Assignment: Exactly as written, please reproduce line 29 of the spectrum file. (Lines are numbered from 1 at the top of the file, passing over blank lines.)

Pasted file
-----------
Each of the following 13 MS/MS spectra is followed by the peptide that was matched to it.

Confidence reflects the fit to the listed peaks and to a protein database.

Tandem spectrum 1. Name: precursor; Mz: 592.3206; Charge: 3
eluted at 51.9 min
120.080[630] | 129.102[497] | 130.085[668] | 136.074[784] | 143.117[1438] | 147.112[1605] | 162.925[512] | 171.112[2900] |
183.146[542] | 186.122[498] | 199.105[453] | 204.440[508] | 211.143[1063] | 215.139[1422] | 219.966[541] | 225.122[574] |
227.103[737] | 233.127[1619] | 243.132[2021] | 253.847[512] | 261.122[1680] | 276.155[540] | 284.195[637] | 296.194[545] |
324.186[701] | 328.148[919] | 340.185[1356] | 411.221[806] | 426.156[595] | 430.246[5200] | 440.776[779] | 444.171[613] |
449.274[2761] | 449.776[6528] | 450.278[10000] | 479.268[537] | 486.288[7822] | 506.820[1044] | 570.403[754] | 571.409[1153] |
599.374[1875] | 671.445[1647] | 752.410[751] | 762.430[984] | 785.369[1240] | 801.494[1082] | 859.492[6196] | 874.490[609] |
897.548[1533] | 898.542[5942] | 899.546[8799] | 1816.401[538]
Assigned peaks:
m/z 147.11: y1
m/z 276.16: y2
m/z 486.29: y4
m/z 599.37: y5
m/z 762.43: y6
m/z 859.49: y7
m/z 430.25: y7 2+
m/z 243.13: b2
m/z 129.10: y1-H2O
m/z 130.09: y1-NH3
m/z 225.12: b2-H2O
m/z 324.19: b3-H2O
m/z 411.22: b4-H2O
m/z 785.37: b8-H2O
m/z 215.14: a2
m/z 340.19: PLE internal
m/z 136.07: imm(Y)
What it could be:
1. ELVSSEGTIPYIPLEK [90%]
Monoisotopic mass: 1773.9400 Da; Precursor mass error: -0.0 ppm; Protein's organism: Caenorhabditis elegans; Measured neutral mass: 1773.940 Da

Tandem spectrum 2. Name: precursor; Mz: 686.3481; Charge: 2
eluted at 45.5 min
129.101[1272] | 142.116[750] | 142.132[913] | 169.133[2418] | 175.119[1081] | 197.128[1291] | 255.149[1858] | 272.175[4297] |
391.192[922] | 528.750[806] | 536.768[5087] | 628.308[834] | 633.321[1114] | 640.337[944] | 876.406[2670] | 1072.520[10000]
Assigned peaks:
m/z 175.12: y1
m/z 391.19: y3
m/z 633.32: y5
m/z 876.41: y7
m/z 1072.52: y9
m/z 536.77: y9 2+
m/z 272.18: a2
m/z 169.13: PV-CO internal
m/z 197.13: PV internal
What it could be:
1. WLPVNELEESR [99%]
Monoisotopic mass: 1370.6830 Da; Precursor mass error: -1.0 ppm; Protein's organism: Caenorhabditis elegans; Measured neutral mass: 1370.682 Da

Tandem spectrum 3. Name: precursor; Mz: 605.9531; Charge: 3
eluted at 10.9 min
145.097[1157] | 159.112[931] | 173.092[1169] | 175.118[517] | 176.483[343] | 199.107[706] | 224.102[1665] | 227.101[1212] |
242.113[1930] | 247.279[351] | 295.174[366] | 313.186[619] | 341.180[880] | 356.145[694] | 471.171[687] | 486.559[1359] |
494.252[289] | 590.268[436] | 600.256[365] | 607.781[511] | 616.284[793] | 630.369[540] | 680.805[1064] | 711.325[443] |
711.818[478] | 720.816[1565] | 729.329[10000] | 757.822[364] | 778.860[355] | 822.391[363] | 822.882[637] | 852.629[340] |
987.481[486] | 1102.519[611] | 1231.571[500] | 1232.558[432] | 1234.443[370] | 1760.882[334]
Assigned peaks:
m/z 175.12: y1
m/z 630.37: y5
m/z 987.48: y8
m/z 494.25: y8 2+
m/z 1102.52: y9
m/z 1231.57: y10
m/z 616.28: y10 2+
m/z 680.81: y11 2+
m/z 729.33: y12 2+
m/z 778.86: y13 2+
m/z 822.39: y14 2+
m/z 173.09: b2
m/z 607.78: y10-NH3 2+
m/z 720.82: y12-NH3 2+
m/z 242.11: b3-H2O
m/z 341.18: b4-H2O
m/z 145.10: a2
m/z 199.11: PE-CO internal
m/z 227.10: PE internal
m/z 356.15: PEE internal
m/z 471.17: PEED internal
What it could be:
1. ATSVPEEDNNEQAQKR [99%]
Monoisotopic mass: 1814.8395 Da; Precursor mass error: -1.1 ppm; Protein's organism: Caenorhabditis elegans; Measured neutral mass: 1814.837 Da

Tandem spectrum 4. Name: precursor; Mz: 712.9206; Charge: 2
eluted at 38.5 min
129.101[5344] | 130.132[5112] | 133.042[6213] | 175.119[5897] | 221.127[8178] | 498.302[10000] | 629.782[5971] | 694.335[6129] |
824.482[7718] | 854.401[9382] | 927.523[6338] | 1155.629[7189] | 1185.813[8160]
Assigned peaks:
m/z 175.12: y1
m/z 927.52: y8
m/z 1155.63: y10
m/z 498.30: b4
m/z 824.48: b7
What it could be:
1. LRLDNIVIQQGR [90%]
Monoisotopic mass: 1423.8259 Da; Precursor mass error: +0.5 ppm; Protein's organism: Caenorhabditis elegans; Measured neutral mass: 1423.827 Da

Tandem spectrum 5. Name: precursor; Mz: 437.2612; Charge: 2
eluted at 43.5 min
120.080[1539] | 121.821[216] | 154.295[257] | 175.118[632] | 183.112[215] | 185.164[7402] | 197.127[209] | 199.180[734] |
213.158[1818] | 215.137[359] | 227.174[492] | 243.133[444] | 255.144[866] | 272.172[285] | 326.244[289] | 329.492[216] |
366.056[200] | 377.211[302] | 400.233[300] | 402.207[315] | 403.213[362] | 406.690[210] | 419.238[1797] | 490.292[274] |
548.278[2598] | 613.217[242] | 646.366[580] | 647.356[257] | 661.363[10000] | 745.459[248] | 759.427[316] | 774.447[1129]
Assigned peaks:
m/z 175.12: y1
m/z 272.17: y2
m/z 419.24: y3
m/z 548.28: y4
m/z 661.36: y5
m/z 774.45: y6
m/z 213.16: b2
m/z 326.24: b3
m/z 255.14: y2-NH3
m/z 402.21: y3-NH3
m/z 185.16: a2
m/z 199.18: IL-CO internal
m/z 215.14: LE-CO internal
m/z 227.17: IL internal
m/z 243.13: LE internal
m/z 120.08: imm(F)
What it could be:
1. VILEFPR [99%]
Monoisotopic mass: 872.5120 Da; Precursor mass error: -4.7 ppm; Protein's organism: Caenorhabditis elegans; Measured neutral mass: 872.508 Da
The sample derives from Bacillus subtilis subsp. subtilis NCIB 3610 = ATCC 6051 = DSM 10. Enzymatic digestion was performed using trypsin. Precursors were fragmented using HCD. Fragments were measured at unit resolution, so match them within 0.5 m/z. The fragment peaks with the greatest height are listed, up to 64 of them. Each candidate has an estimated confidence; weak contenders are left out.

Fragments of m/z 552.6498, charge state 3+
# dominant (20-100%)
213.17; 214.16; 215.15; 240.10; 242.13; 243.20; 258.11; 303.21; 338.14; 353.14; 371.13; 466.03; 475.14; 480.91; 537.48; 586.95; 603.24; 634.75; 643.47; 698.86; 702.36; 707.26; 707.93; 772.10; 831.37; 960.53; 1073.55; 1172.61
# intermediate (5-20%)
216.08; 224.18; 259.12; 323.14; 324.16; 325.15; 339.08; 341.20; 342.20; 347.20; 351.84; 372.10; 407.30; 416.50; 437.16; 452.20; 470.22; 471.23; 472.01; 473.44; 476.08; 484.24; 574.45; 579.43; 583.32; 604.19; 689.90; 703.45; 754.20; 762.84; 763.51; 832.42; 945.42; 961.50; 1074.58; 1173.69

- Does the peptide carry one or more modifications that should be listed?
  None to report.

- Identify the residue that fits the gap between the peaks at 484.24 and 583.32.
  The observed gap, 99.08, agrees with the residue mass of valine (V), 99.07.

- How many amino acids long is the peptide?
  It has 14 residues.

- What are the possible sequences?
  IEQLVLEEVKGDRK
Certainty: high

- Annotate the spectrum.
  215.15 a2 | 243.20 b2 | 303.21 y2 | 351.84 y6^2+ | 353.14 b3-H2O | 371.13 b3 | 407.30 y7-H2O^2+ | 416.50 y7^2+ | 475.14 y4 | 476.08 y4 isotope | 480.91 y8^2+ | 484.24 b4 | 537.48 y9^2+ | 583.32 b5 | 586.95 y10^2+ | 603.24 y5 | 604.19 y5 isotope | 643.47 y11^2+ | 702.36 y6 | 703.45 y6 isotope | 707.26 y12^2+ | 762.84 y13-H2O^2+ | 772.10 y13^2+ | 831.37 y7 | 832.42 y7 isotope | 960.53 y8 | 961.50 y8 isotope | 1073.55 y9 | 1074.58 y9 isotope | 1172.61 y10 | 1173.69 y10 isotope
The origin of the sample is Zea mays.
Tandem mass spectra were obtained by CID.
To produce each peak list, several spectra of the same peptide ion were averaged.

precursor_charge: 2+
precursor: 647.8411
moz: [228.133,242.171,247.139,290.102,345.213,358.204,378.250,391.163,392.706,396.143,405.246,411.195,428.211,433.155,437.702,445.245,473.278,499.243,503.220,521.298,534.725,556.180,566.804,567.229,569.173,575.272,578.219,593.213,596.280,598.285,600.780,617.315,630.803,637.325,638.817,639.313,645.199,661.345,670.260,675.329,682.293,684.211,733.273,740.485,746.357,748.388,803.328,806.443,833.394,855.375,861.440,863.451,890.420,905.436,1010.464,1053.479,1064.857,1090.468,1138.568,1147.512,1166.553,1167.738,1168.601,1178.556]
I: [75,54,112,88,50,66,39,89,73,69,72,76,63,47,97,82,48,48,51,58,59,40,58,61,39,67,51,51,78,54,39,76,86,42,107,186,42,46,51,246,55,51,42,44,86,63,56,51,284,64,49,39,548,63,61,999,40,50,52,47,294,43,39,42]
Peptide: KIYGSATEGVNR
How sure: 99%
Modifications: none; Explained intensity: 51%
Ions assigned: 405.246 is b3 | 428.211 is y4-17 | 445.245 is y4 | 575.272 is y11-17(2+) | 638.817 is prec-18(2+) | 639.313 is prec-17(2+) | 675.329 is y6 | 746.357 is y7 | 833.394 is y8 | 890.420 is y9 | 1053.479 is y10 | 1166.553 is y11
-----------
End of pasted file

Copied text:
m/z 136.07: imm(Y)